WNO's Autumn Season 2007

Il Trovatore, The Sacrifice and Cinderella (La Cenerentola)
New Theatre, Tue November 13th - Sat November 17th 2007:
Il Trovatore, Tue 13th and Fri 16th November
The Sacrifice by James MacMillan, Wed 14th November
Cinderella (La Cenerentola), Thu 15th and Sat 17th November

November 16, 2007
La Cenerentola

The overture starts up. Immediately the audience are plunged into the flowery frills of Rossini's music. This is luxuriously the only time there is nothing else to concentrate on! It's light, and frothy, and frivolous, and we all prepare to be charmed.

Everyone knows the story of Cinderella, and the operatic plot is still very recognisable from Perrault's classic. The Fairy Godmother has become instead Alidoro, philosopher and tutor to Prince Ramiro, as Rossini did not want magic in his version. (WNO have not taken this lying down, however, and have put back as much as they can get away with! In a brilliant use of lighting Alidoro's shadow is projected large on the wall behind him, as he transforms Cinderella ready for the ball.) The other main deviation is that Prince Ramiro and his valet swap places, so the prince can find someone who loves him for himself. This creates a nice symmetry of the sudden changes in fortune - with Dandini the valet demoted again as suddenly as Cinderella is raised up the social ladder. And there's no slipper, apparently for reasons of Italian modesty, which is a great shame given the fabulous costuming!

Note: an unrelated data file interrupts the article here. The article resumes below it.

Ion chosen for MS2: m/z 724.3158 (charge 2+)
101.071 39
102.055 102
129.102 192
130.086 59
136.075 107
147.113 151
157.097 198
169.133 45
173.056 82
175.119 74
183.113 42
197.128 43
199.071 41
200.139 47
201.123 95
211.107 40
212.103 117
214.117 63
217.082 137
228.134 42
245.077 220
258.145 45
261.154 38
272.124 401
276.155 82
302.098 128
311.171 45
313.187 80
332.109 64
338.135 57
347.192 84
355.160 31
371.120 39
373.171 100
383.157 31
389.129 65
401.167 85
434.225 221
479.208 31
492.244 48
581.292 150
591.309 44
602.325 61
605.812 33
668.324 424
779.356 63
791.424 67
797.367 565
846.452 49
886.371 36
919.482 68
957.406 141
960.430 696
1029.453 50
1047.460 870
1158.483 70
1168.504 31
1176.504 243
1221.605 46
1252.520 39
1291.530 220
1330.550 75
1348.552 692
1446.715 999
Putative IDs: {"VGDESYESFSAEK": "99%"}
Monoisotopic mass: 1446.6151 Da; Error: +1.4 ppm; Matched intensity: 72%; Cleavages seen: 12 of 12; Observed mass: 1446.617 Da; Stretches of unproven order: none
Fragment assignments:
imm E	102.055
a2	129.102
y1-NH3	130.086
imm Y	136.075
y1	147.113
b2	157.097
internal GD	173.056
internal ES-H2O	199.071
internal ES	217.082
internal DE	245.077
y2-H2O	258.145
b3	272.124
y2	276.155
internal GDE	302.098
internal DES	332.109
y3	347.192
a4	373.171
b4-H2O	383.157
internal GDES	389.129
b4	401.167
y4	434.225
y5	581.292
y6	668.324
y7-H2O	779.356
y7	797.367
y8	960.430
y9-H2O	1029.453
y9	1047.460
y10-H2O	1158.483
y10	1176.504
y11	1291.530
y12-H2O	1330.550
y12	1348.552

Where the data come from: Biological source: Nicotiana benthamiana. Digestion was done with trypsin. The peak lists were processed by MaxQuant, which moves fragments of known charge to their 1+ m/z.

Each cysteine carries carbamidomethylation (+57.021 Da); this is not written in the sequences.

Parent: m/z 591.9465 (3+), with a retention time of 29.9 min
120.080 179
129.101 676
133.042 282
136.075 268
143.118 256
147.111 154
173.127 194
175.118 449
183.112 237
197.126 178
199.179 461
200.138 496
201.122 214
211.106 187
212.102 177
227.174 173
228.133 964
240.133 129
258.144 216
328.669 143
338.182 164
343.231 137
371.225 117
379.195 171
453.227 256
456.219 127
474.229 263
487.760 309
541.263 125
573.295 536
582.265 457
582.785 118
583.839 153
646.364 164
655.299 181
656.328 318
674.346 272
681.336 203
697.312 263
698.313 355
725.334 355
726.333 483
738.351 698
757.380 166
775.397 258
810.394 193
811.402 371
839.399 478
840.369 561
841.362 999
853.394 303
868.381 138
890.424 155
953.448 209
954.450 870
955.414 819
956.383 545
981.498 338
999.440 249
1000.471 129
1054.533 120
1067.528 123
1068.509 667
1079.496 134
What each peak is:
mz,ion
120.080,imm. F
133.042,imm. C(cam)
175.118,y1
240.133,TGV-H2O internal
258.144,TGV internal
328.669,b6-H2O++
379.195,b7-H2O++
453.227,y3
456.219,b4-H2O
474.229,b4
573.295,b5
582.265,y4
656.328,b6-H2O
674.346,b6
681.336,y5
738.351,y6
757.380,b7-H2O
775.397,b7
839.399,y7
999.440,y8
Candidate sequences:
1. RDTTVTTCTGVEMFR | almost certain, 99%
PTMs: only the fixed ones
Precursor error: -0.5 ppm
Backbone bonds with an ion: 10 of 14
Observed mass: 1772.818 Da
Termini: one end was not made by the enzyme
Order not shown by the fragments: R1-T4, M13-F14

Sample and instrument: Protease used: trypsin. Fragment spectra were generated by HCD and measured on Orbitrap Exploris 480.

The colours in this production are gaudy and sumptuous, and are used to reflect the difference between Cinderella and her morally corrupt family, and also between dreams and reality. Stepfather Don Magnifico's crumbling palace is grey and unsurprisingly ashen, and for the Palace the same scenery becomes a light box. The set and lighting are very well crafted - simple (mostly!) and very versatile. The chest of drawers becomes a carriage, the mirror scenery has a splendid double use which I won't reveal, and the Prince's fantastical horse becomes a throne.